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disease

Picture of Kerry Klein
Although still unknown outside of the American west, valley fever is a severe fungal infection — and its territory may expand as the climate warms.
Picture of Jacob Pierce
A reporter sets out to explore Santa Cruz County's persistent homelessness crisis and the health risks it poses to both those without homes and the broader community.
Picture of Mc Nelly Torres
Six months after the storm, Saturnino Figueroa Montes, 64, spent two weeks fighting something doctors couldn’t diagnose after conducting multiple tests. A retired carpenter of Mamey, a rural neighborhood in Patillas, he went into cardiac arrest after he was hospitalized.
Picture of Momo Chang
There was a lot going on in my head when I started reporting — was I the right person to write the story? I am not African American, and I did not know anyone with sickle cell.
Picture of William Heisel
Instead of leaping onto the fearwagon when a bug seems to appear out of nowhere, check the science. Then consider seeking out the real infection hotspots in your community.
Picture of April Xu
April Xu wrote this story while participating in the 2018 National Data Fellowship.
Picture of Judith Mernit
The practice of harm reduction seeks not to shame people who use drugs into giving them up, but simply to provide them with the tools to improve their health.
Picture of William Heisel

When reporting on risk factors that shape health, it's not uncommon for critics to suggest you've confused causation with correlation. Here are three steps you can take to ensure your reporting can weather such storms of doubt.

Picture of Karen Davis

Whenever I hear a health care professional telling people with type 2 diabetes or who are worried about getting cancer from “red meat” or “processed meats” to eat more chicken, I cringe.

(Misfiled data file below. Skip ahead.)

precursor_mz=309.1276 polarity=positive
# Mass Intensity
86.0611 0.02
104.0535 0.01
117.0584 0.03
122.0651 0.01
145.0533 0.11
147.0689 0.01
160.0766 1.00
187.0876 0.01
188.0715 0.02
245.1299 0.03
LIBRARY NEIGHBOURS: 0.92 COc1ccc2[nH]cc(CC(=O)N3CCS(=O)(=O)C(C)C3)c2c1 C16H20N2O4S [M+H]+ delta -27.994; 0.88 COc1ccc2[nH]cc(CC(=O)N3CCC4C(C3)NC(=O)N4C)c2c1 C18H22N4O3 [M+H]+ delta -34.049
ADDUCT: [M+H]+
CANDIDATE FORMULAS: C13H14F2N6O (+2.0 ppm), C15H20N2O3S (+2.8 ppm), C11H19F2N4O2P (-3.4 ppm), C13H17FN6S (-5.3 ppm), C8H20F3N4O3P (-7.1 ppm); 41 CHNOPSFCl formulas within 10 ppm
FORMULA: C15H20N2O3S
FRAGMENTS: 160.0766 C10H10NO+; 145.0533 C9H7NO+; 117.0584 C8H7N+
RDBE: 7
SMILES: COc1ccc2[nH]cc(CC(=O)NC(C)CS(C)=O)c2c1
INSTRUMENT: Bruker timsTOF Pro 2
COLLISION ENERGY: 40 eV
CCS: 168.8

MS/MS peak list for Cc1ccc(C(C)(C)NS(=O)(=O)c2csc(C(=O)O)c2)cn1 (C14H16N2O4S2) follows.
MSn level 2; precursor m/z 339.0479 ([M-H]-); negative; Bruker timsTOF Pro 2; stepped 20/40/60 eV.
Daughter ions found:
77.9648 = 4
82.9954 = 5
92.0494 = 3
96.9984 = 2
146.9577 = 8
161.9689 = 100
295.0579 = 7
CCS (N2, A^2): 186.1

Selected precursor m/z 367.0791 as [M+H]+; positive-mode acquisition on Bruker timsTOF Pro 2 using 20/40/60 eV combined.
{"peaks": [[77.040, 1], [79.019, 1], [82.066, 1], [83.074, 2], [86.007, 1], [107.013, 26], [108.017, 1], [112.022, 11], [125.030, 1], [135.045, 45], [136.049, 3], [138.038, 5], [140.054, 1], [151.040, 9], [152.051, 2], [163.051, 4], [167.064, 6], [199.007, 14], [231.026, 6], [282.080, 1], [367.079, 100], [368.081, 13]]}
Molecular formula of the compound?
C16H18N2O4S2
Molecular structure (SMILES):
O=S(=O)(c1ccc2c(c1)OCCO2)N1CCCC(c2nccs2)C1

Picture of William Heisel

Reporters who have covered immigrant communities may have heard of the “healthy migrant effect.” Here are some of the factors at play in this phenomenon.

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Domestic violence affects tens of millions of Americans every year. Yet media outlets mostly treat incidents as "cops" items, if they cover them at all, as opposed to treating domestic violence as a public health problem. Our free two-day symposium will help journalists understand the root causes and promising prevention, intervention and treatment approaches.  Plus participants will be able to apply for grants to report California-focused projects.

Are you passionate about helping journalists understand and illuminate the social factors that contribute to health and health disparities at a time when COVID-19 has highlighted the costs of such inequities? Looking to play a big role in shaping journalism today in the United States? The USC Center for Health Journalism seeks an enterprising and experienced journalism leader for our new position of “Manager of Projects.” 

 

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